I simply couldn't resist adding this: go and write some DX9 code, then write some DX10 or DX11 code. Go read XPDM and WDDM documentation. Then come back discussing what's possible and what isn't. And possible doesn't mean "can be done with infinite time and resources", it means "within a reasonable time frame by a reasonably sized team". We occupy this space called reality, stick with it.
     
  9. swaaye

    swaaye Entirely Suboptimal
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    If only OpenGL still mattered for PC games.
     
  10. zed

    zed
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    you're missing number 4
    use opengl, which gives you dx11 features on XP.

    hmmm wait a second
     
  11. Npl

    Npl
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    or port the wine emulation layer to run on windows.
     
  12. NRP

    NRP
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    Or just upgrade your freaking OS and quit whining. :roll:
     
  13. MfA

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    They ported the new WDDM model from Windows 7 to Vista at the time ... any way as I said when I saw all this coming, WDDM 1.2 is nice ... but also irrelevant since they aren't backporting it. They are killing PC graphics/gaming with a thousand paper cuts, also themselves.
     
  14. Dominik D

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    Vista shipped with WDDM support. In fact it was one of its big features (and was known for some time as LDDM - Longhorn Display Driver Model).
     
  15. MfA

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    Yes and they backported 1.1 to it.
     
  16. Dominik D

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    Ah, that's what you've meant by saying "ported the new WDDM model". Sure, true.
     
  17. CouldntResist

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    If this is your way to say you can't name one, I rest my case.
     
  18. CouldntResist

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    Driver model is your red herring. I gave you simple task:

    Name one Direct3D 10 feature that you think is impossible/difficult to implement in XP, and example of game/application that depends on it.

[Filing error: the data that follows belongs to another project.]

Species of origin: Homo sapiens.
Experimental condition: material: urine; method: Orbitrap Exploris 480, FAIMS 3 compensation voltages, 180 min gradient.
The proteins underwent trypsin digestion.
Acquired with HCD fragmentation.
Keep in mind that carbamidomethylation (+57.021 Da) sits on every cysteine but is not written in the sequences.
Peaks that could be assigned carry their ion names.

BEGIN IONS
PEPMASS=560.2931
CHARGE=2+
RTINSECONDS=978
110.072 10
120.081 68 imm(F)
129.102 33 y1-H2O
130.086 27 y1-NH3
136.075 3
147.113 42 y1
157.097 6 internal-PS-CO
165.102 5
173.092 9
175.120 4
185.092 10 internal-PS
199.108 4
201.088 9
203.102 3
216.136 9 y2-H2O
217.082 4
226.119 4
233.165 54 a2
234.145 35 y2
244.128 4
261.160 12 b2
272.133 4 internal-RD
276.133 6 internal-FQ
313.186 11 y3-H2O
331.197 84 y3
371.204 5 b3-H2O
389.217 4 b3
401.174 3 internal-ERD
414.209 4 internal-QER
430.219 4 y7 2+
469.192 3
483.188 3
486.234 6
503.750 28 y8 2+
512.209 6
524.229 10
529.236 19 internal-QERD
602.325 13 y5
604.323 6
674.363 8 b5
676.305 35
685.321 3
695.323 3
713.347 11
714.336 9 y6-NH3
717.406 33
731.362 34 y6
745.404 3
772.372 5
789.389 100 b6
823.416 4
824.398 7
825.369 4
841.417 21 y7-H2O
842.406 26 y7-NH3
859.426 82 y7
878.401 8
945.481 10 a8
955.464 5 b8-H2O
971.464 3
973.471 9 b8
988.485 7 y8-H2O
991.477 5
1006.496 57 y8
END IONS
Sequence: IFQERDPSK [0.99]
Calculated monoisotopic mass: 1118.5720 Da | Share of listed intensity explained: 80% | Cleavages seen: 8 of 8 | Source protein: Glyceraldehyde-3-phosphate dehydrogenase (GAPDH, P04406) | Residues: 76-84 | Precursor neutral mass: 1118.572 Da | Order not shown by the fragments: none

That's by far the easiest possible way for you to prove me wrong and that reasons for nonexistence of DX10 on XP were indeed technical. Allegedly there are looooooooooots of features. Vista has been out there for 6 years, so there are lots of apps too. If what you believe were true, the evidence would be at your reach of your hand.

    DX10 application cannot depend on something, that isn't part of the DX10 interface and its contract. What's inside the black box, is private matter beteen Windows devs and driver devs. Game/app developer doesn't need nor want to have anything to do with the insides. Unless he is dealing with driver or OS bug, obscure undefined behaviour etc. but that's outside of our scope.

    So, instead of producing the evidence, you responded with elaborate mumbo jumbo vomit, that is irrelevant to the task given. Irrelevancy aside, you made some kinda vague claims that need to be addressed:

    - You seem to imply that Vista's WDDM is part of the only possible implementation of DX10 interface.
    That would be absurd for anyone who can comprehend basic concepts of software engineering.

    - You seem to imply that DX10 level hardware cannot function without Vista's WDDM.
    For this, there is one giant, well known counter evidence. It had 20th birthday this summer (hint).
    Hardware manufacturers do have been working on two generations of drivers in parallell since Vista came out. They continually release Windows XP DX9 drivers for their DX10 and DX11 level hardware. The work hasn't stopped. It's just that one of those two driver generations has to be limited to DX9 level.
    For once again, you are making assumption that DX10 level hardware magically requires Vista WDDM to function.
    Great, now all you need is to explain exactly why Windows devs would have to refrain from going one step further and exposing also DX10-level features. What magical force would stop them from throwing in support for geometry shaders, texture arrays, SM 4.0?

    OpenGL managed to do it with just that, throwing in bunch of ARB extensions. But you believe that Microsoft wouldn't be able to do it with clean rewrite of their own API.

    Oh, it's "fake" API, I forgot. Your fake DX10 would be enough for any DX10 game out there to work. Even Wine allows some DX10 games work in entirely alien operating system, but you believe Microsoft wouldn't be able to do it with all games, in its native environment.
    You are the one who believes in extraordinary claims without evidence, and against counterevidence.
    And save your efforts on this aggressive rhetoric, no amount of it will make you right.
     
  19. BRiT

    BRiT (╯°□°)╯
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    Alright, this discussion is clearly going nowhere.